Success requires persistent failure

Perfect governance does not exist.

Governance is not so much a goal, but a journey of mastery.

Dr Sarah Lewis, author of the book, 'The Rise' writes,

"Mastery requires endurance. Mastery, a word we don't use often is not the equivalent of what we might consider its cognate, perfectionism, which is an inhuman aim motivated by a concern with how others view us. Mastery is also not the same as success, an event-based victory based on a peak point; a punctuated moment in time. Mastery is not meerly a commitment to a goal, but to a curved line, constant pursuit".

One of the components of our model of governance is called 'reasoned persistence'. It sits there to demonstrate the constant need to pursue; the recognition that governance is in fact a never ending cycle.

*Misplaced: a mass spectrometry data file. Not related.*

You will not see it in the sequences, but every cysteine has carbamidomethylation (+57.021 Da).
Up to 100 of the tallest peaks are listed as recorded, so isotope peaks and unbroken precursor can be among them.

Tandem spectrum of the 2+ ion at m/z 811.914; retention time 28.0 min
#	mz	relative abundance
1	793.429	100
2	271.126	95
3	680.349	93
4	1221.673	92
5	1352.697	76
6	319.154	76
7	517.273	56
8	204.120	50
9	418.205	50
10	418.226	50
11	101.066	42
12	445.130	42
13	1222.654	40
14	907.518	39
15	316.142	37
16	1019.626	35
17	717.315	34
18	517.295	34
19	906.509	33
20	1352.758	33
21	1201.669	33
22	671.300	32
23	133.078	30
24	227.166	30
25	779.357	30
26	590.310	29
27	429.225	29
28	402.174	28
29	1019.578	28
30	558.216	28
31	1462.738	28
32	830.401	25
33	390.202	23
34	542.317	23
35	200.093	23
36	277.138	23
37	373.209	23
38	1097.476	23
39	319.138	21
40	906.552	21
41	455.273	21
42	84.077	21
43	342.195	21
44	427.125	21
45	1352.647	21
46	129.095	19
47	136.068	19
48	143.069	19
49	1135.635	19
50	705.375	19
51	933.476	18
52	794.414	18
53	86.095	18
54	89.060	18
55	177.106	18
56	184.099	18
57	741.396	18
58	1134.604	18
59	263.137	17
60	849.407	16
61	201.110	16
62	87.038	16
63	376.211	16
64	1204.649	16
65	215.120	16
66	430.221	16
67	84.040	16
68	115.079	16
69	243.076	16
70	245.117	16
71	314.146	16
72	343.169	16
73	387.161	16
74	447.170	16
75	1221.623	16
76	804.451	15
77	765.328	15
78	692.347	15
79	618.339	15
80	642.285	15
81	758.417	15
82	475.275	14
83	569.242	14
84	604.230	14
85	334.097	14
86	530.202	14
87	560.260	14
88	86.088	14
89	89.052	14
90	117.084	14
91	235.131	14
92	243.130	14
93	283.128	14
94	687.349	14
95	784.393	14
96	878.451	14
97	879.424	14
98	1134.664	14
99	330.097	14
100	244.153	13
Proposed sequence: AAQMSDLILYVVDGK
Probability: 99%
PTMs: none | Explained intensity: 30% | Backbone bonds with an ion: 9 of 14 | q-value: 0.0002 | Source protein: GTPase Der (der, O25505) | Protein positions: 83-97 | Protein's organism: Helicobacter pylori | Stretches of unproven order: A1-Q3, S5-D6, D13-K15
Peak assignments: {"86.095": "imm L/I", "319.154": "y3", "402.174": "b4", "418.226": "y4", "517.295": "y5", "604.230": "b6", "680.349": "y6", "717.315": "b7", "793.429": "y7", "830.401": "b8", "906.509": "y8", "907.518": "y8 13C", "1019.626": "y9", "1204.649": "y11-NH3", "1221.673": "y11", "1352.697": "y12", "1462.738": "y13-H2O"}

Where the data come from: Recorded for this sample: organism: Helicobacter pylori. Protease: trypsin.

As Sarah Lewis says, "Repeat success can become dysfunctional persistence".

Essentially, innovation does not come from success on success, it comes from repeated failure.

We should be careful not to confuse our feelings of success with the need for failure to move towards mastery.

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"Enhancing performance 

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by Perrin Carey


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